decided: December 18, 1974.
COMMONWEALTH OF PENNSYLVANIA, DEPARTMENT OF TRANSPORTATION, BUREAU OF TRAFFIC SAFETY, APPELLANT,
JOHN MICHAEL PESSAGNO, APPELLEE
Appeal from the Order of the Court of Common Pleas of Delaware County in case of Commonwealth of Pennsylvania, Department of Transportation, Bureau of Traffic Safety, v. John Michael Pessagno, No. 8963 of 1973.
John L. Heaton, Assistant Attorney General, with him Anthony J. Maiorana, Assistant Attorney General, Robert W. Cunliffe, Deputy Attorney General, and Israel Packel, Attorney General, for appellant.
John Michael Pessagno, appellee, for himself.
Judges Kramer, Wilkinson, Jr. and Rogers, sitting as a panel of three. Opinion by Judge Wilkinson.
[ 16 Pa. Commw. Page 235]
On November 10, 1971, while making what, prior to Commonwealth v. Swanger, 453 Pa. 107, 307 A.2d 875 (1973), was considered to be a "routine traffic check," an officer of the Pennsylvania State Police determined that the appellee was operating a motor vehicle after his operating privilege had been suspended and before it was reinstated in violation of Section 624(6) of The Vehicle Code, Act of April 29, 1959, P.L. 58, as amended,
[ 16 Pa. Commw. Page 23675]
P.S. § 624(6). Although it is not important to the disposition of this case since a de novo hearing was held in the court below, the record shows that appellee was found guilty of operating a motor vehicle while under suspension in violation of Section 624(6) of The Vehicle Code, 75 P.S. § 624(6), and paid a fine and costs in the amount of $110.00 on September 21, 1972. Under the law as later established in Swanger, supra, this conviction would now be improper since it resulted from a "routine traffic check" which was there held to be unreasonable and impermissive invasion of privacy.
On July 18, 1973, appellee was notified that his operating privilege was suspended for a one-year period, effective August 22, 1973. On appeal to the Court of Common Pleas of Delaware County and after a de novo hearing where the arresting officer testified to the circumstances of the arrest, the lower court sustained the appeal on the grounds that "it is unconstitutional to permit the fruits of this intrusion to be used as evidence," citing Swanger, supra.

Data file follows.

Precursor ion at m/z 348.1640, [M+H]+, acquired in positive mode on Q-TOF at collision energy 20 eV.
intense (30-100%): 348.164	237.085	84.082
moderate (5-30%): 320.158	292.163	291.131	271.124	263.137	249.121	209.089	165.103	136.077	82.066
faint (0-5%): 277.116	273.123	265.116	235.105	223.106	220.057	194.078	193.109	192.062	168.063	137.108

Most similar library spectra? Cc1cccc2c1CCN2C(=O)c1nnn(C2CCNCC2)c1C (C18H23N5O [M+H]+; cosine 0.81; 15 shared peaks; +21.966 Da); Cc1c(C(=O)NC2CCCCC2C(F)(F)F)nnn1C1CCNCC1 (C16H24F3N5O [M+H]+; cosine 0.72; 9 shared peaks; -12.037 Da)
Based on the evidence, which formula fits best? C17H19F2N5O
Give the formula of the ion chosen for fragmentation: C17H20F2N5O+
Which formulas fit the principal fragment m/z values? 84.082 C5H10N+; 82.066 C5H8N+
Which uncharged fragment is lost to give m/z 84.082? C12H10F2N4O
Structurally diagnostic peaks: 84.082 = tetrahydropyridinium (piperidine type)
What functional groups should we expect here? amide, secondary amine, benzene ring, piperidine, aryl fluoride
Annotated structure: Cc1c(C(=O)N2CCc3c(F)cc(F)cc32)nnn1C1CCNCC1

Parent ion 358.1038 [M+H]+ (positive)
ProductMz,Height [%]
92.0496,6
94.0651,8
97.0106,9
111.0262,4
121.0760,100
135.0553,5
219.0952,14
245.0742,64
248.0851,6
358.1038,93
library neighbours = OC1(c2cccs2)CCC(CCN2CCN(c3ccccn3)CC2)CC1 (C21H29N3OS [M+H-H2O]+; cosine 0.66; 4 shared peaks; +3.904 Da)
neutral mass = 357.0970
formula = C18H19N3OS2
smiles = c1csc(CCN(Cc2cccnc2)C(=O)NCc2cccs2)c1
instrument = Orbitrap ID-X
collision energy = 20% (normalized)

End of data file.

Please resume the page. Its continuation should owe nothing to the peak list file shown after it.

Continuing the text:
Judge Mencer's opinion in Civitello v. Bureau of Traffic Safety, 11 Pa. Commonwealth Ct. 551, 555-56, 315 A.2d 666, 668-69 (1974), makes it unnecessary for us to discuss the controlling principle further: ". . . it is immaterial whether the licensee has been legally arrested. We will not consider alleged procedural defects or errors based on a criminal proceeding involving the licensee. See Commonwealth v. Gourley, 88 Dauph. 41 (1967). Even though the basis of the action may be the commission of a crime, the nature of the suspension proceeding before the Secretary of Transportation is civil and not criminal. The disposition of the criminal case in no way controls or precludes the civil proceedings related to a license suspension determination. Royer Motor Vehicle Operator License Case, 213 Pa. Superior Ct. 17, 245 A.2d 716 (1968)."
[ 16 Pa. Commw. Page 237]
Accordingly, the order of the lower court is reversed and the order of the Secretary of Transportation, suspending the appellee's operating privileges for one year, is reinstated. A reinstated suspension shall be issued within 30 days.
Reversed. Suspension order reinstated.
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